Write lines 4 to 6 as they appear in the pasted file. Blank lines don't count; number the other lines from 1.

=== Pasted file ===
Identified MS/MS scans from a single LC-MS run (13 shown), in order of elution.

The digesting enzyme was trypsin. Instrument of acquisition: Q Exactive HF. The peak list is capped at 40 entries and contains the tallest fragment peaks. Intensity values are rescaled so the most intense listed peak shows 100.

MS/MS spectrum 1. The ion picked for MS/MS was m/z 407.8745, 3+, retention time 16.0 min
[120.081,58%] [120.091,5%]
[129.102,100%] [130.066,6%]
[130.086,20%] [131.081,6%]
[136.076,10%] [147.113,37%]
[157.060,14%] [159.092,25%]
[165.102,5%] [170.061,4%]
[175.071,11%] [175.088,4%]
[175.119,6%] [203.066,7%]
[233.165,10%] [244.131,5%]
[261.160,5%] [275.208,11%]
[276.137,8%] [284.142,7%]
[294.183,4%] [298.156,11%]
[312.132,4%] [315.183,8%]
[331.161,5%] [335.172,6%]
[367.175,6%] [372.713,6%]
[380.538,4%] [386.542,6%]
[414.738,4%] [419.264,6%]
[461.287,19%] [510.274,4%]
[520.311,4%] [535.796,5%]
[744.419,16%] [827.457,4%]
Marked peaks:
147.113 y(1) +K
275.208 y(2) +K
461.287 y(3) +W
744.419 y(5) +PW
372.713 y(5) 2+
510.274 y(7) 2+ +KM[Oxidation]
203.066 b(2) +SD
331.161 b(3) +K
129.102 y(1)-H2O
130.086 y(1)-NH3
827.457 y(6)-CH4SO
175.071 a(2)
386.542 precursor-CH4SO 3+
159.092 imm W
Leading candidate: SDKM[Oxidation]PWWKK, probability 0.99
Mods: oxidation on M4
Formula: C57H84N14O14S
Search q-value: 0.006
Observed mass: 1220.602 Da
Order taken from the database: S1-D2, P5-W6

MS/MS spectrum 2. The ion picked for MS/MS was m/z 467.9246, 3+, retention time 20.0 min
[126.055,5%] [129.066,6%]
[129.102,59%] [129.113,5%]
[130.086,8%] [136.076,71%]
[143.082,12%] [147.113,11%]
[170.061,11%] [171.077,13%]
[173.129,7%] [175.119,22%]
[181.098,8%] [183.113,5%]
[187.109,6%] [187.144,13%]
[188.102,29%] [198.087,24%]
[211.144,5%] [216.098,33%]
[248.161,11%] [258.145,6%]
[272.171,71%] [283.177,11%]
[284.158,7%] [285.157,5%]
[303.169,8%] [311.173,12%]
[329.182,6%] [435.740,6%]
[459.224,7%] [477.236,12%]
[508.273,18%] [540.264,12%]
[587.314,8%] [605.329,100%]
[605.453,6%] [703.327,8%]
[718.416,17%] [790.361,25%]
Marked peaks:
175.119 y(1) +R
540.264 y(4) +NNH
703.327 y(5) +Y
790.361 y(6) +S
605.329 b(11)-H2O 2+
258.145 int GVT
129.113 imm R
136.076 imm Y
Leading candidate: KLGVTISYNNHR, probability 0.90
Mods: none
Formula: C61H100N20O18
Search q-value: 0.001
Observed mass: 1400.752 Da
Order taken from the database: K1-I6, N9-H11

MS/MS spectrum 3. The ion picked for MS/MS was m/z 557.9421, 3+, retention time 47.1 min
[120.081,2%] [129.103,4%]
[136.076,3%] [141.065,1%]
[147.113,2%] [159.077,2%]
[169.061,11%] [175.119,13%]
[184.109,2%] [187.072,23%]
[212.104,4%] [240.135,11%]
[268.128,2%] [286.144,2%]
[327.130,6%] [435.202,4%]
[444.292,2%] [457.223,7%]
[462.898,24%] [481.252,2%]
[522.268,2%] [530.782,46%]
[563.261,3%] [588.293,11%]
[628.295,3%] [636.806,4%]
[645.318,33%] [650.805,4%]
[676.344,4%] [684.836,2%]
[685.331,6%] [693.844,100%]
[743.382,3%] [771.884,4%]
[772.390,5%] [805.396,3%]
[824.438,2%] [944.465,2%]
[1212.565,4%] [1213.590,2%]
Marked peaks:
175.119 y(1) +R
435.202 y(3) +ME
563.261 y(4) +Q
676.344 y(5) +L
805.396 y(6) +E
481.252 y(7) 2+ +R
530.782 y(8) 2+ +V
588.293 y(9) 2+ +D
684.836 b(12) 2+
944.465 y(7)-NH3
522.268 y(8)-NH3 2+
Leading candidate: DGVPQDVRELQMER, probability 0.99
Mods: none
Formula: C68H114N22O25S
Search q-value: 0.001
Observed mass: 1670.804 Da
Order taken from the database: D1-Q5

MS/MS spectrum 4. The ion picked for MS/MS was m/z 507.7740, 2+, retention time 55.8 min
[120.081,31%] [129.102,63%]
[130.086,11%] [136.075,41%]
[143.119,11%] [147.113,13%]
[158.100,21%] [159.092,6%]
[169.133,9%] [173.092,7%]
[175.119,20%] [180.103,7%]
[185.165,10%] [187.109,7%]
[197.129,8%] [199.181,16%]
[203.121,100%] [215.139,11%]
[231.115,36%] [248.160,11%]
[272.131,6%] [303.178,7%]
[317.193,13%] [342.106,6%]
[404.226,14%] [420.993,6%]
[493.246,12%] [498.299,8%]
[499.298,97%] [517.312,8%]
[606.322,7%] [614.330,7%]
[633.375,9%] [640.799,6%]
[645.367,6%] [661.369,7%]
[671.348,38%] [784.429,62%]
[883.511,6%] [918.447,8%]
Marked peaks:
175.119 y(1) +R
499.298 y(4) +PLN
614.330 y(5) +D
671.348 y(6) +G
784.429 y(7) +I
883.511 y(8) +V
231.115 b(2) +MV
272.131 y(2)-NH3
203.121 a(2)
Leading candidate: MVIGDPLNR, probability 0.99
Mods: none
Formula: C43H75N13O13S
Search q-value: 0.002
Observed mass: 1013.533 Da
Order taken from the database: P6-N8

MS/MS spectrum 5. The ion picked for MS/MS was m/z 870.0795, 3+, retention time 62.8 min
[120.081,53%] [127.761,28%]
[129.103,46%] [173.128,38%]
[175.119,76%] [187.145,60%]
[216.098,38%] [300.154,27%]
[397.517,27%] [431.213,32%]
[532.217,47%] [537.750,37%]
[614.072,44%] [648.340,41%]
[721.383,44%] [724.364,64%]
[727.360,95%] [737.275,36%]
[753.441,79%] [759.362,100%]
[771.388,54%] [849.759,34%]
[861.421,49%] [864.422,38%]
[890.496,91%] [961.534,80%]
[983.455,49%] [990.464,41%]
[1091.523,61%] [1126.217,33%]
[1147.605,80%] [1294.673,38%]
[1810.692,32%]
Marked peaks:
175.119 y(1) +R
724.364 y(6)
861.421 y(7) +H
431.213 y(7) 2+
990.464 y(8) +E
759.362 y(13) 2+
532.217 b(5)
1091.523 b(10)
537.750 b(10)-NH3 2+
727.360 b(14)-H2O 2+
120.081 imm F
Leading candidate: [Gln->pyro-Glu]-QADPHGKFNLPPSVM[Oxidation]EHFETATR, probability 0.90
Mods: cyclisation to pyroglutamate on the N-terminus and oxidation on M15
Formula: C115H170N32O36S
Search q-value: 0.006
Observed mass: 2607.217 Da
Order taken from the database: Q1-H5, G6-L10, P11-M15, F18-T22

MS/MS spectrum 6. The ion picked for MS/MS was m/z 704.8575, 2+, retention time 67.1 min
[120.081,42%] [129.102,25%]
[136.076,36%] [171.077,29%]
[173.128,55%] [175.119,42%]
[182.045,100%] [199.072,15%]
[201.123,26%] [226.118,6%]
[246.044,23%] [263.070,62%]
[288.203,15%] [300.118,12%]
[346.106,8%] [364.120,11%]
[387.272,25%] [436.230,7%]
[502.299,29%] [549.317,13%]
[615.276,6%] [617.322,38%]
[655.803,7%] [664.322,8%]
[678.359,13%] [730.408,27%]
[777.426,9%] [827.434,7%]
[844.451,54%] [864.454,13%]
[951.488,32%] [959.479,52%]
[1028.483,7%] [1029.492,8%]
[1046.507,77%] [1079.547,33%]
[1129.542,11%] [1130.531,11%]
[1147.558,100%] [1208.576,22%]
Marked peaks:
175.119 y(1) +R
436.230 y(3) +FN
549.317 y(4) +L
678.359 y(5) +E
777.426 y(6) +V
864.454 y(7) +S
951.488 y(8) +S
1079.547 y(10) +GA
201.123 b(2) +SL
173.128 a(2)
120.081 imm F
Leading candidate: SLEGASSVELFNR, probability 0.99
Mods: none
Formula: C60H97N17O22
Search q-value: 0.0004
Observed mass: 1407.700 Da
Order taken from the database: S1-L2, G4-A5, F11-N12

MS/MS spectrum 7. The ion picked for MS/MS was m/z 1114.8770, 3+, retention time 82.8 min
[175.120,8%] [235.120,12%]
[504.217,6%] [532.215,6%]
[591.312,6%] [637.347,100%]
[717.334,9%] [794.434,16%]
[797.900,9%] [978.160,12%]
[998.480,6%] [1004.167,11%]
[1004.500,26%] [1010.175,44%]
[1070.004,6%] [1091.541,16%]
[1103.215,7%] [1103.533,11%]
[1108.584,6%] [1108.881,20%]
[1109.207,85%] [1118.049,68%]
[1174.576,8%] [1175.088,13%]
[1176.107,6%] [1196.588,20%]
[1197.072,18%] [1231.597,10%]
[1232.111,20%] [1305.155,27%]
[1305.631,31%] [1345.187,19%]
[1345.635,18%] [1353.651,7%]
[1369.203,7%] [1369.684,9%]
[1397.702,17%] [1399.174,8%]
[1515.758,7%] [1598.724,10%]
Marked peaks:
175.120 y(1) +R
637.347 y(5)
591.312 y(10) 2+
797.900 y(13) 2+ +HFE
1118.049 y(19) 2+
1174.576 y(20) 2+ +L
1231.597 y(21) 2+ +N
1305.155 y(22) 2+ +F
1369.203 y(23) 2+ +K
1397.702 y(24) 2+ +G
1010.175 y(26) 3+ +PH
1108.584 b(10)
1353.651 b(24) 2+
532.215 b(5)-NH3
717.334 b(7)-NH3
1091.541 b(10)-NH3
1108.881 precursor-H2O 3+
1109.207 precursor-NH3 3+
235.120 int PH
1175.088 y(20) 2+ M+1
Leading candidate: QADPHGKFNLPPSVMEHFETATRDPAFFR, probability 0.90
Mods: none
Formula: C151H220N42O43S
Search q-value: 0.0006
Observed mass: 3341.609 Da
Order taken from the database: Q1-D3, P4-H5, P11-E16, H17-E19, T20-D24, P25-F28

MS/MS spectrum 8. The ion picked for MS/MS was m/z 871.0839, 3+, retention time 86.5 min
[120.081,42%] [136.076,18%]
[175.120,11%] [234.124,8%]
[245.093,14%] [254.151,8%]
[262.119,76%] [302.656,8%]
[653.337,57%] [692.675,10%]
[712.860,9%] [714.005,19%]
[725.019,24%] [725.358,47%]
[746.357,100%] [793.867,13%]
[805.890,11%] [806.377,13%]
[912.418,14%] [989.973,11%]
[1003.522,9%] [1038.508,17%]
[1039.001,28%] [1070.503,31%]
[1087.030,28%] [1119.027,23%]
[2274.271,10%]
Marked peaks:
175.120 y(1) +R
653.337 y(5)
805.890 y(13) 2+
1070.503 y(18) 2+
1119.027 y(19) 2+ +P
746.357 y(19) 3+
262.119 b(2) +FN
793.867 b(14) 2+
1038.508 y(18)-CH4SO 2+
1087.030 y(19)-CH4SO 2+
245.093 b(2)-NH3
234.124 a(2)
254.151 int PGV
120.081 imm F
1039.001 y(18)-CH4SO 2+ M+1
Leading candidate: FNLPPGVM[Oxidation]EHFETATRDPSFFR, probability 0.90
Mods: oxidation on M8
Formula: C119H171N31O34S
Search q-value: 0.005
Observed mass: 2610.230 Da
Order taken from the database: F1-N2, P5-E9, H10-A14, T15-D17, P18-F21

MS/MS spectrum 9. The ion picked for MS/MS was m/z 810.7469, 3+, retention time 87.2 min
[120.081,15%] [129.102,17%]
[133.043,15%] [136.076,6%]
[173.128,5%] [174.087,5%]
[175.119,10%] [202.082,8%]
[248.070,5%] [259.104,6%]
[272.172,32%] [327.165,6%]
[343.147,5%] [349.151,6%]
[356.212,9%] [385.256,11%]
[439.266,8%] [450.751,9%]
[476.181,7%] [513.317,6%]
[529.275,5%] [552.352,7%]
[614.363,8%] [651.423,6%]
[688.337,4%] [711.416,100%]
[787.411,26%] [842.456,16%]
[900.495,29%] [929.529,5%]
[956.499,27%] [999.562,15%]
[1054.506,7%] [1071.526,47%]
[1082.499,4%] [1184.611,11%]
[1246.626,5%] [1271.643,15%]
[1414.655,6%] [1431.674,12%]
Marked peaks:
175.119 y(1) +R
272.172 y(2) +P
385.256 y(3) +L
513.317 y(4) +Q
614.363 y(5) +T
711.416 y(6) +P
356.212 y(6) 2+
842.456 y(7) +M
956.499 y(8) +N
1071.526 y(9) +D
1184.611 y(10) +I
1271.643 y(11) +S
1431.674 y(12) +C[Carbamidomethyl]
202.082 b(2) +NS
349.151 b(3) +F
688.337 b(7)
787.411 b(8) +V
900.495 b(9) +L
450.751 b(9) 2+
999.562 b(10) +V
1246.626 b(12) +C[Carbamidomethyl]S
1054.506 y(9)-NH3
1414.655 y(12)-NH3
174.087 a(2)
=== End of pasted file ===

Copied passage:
[120.081,58%] [120.091,5%]
[129.102,100%] [130.066,6%]
[130.086,20%] [131.081,6%]